Working in VFX, I'd echo the conclusion that there isn't really a standard. It's all over the place with the various software out there. I'd say you're doing all right if you can at least establish your own and stick to it.
As far as left-handed or right-handed coordinate systems, with all the popular 3D software out there ranging from like Unreal Engine to Unity to Marmoset to Maya to 3DS Max to XSI to Blender, it's rather split in my experience with no strong signs of convergence. I think right-handed might be ever so-slightly common in what I've encountered (in terms of world space), but not to the point where I'd even declare it de-facto standard.
When it comes to Y/Z in world space, it is more common in my experience to see Y pointing up/down (vertical) and Z pointing in/out (depth). I suspect the mindset there is to label the world in terms of the initial viewing plane in front view. Yet there are some big dogs like 3DS Max who use Z for vertical, perhaps with the mindset of thinking of world space axis labeling in terms of the ground plane.
Needless to say, lots of time wasted debugging until I realized what the problem actually was.
For this type of thing, and as one who isn't the type to debug code and start drawing out mathematical notes and diagrams on drawing boards figuring out where I went wrong (I envy people who have the patience and mindset to do this, however), I found it very helpful to have like a "visual debug" library where I can temporarily draw lines and planes and axes and so forth (like old school debugging with
printf output to figure out where we went wrong, only with visual outputs to the viewport). It requires some patience of its own as well, but I find it immensely useful in these cases. I've often found with algorithms heavy on the linear algebra that crawling is faster than running and falling into a ditch, to test every single function's visual output for correctness as we're trying to implement something complex. It's like "visual TDD", since I'm often lacking in the smarts to verify correctness in elaborate mathematical ways in these cases short of just seeing if it gives the correct visual output.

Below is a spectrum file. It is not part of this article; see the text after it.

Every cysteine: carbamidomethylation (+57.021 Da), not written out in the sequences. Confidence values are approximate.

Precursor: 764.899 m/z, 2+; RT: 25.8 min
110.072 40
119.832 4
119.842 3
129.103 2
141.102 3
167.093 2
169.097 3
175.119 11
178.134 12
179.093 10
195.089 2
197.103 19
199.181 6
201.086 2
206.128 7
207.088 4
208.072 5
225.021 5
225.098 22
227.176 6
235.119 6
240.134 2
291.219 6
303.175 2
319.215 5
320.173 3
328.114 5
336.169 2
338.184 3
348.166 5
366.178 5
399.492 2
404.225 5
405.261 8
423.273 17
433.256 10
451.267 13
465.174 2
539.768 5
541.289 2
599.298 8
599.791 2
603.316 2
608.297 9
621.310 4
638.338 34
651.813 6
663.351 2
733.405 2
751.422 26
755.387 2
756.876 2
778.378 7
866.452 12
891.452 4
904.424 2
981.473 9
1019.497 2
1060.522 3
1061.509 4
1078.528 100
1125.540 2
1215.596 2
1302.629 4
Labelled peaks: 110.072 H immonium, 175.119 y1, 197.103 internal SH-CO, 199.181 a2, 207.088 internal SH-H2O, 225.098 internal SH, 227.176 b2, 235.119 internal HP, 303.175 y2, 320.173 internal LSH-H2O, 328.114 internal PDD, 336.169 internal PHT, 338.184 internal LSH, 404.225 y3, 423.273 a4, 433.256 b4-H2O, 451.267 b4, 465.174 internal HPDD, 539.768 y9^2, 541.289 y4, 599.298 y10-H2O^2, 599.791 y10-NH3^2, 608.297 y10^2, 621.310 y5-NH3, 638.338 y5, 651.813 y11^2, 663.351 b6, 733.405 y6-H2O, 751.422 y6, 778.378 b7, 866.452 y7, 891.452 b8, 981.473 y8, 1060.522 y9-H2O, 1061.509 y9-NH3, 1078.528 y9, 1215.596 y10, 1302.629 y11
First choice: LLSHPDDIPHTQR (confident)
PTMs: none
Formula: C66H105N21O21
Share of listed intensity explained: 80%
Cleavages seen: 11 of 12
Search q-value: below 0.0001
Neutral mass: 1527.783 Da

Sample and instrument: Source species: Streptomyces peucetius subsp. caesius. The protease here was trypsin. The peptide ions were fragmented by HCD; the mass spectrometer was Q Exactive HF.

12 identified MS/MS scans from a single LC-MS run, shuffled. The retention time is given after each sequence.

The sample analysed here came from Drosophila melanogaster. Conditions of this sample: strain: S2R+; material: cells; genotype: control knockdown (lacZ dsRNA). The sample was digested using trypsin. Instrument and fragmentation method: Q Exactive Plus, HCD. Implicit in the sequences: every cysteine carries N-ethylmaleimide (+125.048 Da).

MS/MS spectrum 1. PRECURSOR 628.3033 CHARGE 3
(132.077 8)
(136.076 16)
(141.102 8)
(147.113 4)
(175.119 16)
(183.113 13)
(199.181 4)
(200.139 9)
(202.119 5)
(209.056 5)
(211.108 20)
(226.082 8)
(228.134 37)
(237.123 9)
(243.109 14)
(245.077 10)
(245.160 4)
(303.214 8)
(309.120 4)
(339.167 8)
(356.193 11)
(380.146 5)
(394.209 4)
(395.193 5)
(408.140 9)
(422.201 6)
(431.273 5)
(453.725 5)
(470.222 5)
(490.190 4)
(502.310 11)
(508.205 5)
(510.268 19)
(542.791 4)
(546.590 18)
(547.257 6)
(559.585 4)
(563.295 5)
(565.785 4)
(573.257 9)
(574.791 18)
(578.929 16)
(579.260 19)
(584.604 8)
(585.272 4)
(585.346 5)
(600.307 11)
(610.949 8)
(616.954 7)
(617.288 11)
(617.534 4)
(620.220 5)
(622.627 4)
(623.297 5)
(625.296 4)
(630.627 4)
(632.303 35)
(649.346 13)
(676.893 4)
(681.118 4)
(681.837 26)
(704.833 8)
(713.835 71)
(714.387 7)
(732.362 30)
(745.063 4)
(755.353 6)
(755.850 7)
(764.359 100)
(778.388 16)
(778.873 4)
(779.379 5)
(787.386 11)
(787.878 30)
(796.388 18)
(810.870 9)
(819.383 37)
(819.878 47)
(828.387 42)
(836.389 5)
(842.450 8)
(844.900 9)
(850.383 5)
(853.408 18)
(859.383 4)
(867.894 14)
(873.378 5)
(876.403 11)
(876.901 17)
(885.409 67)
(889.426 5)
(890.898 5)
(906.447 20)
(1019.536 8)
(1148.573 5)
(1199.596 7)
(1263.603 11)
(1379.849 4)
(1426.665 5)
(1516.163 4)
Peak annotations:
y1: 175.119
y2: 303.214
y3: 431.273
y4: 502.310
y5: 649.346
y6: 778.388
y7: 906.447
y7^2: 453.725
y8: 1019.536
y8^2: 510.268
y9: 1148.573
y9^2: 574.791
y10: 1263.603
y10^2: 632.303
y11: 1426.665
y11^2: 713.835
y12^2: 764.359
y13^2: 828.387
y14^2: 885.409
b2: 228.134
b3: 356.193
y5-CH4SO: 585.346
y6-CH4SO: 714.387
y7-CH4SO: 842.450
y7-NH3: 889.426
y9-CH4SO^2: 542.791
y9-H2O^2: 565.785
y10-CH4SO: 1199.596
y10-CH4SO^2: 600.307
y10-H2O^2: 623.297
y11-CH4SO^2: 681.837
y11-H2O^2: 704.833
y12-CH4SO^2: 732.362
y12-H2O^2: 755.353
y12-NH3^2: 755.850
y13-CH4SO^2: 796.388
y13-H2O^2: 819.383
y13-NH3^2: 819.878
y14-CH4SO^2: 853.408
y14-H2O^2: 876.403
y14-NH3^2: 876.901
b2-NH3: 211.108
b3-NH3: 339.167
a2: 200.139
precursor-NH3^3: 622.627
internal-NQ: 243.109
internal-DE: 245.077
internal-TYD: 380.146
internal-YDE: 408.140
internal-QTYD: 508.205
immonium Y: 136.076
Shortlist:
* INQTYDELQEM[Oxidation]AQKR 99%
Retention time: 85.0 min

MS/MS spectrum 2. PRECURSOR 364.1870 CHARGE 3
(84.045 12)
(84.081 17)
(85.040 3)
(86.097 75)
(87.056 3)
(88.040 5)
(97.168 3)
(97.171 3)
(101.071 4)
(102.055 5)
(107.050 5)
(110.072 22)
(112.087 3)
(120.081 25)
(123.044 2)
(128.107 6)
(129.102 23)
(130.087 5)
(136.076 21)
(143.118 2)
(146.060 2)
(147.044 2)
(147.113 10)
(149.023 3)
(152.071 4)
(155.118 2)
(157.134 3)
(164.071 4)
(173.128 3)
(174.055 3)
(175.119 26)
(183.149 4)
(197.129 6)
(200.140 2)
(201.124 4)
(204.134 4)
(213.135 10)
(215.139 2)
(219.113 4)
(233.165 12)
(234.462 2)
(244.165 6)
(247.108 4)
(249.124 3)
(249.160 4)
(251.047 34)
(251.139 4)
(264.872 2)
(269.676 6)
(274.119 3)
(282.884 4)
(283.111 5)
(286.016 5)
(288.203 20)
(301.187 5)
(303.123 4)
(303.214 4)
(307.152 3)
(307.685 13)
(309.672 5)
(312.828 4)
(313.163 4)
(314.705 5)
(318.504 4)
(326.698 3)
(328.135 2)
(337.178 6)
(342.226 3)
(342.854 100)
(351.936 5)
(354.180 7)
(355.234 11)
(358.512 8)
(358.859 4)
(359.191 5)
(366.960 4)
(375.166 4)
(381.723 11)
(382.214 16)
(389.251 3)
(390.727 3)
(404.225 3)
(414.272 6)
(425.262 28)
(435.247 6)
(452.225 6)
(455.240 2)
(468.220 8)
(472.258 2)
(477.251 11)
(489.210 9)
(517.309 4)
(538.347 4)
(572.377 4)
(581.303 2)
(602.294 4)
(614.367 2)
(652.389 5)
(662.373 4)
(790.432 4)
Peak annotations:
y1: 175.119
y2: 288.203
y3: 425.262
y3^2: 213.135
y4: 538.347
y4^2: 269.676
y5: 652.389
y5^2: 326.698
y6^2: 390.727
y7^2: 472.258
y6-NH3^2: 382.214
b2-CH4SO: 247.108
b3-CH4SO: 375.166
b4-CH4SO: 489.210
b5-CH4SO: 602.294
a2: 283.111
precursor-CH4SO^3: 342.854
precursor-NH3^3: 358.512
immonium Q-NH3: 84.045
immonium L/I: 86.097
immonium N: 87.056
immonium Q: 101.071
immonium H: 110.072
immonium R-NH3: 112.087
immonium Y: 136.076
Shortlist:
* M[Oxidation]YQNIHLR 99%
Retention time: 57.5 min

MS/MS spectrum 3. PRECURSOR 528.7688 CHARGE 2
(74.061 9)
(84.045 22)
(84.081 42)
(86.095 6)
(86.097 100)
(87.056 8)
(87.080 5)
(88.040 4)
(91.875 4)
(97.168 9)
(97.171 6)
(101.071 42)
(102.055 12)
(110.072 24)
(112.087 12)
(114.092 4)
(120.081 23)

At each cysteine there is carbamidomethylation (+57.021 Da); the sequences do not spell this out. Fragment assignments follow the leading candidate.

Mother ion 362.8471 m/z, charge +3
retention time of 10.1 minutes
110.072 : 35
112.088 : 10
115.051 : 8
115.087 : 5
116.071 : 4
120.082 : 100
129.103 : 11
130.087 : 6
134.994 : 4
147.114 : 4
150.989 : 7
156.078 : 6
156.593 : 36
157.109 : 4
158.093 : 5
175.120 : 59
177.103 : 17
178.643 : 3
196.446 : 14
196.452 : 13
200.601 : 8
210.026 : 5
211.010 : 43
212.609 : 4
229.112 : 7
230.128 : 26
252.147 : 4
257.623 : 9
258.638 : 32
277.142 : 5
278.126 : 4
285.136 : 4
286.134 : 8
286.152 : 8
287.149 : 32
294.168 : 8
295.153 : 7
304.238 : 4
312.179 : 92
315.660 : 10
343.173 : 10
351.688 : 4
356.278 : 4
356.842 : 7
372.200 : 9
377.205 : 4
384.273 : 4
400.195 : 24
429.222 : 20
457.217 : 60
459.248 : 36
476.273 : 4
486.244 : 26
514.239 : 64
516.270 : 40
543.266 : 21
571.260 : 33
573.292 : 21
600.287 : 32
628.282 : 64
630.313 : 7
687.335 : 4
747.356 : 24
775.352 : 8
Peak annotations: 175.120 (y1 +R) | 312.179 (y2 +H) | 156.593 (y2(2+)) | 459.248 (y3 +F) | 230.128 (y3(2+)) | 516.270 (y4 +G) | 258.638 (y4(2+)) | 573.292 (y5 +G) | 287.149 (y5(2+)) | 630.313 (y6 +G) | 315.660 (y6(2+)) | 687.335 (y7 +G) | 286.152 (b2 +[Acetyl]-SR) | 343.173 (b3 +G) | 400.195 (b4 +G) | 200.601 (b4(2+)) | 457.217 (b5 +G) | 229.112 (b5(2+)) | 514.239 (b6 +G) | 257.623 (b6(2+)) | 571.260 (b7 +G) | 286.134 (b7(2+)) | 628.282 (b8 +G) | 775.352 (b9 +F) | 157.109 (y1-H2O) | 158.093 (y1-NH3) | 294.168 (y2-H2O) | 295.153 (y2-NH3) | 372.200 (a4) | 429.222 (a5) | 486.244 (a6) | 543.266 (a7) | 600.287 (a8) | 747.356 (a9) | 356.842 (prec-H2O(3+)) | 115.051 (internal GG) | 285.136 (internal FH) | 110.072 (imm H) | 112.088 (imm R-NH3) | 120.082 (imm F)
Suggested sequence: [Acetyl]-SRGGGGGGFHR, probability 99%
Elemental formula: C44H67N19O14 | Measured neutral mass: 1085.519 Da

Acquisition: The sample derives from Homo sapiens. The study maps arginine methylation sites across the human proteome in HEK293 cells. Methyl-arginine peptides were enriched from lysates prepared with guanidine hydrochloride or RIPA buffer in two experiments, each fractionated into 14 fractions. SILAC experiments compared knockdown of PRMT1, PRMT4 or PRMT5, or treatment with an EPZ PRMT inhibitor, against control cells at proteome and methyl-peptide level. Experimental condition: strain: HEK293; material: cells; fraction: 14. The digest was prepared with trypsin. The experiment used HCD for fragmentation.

A small sample of my own little notes and "visual babystepping" (I have hundreds of these), and if I'm working from a paper I actually try to match their own diagrams of the intermediate steps of the algorithm to verify that I'm implementing it correctly so far. I have little functions like
db_line (draw a debugging line into viewport) along with similar functions to draw labels and points and axes and planes and matrix coordinate systems and such.
Also getting a bit fancy but I tend to prototype these things in script and made it so I can trace through the script line by line and plot what it's doing, one step-at-a-time, into a "debug watch viewport" where I can pan and rotate and zoom around while the script is at a breakpoint to visually examine results as well as plot new things while the script is halted. That might seem a bit overengineered but it was only through building and leaning on tools like this that I was ever able to keep up with the mathematical wizards in my industry. Otherwise I'm the type where if I'm asked to implement an IK solver on a motion hierarchy, I might get the initial implementation 99% correct on the first day only to spend the remainder of the entire week trying to figure out the 1% place where I went wrong in hindsight; with this I can catch those mistakes as I'm making them usually and save so much time.
It's like if I'm trying to test out a complex transformation involving multiple coordinate systems and paths and objects, then I can write a proper automate unit test verifying that the object ends up in the correct place after that series of transformations. But if something goes wrong in the implementation of whatever interface I'm testing and the test fails, I just lack the smarts to debug it without visualizing what's going on. So for me at least, it's so helpful to develop these algorithms in tiny little babysteps where we visually output the result of each little function we write for correctness.
Otherwise if something went wrong, I'd find myself staring at a boatload of numbers in the debugger that look like gibberish to me unless I actually start manually plotting things like points and lines and such on the drawing board, at which point it becomes a lot simpler to just let the computer do that for me and see where I went wrong. So this second part of the answer is not as directly related to your immediate question relating to standards, but I figure it might help for what you're trying to avoid which is spending ages trying to figure out where you went wrong (which is something I find all too common in this domain if we don't kind of test each little teeny step individually).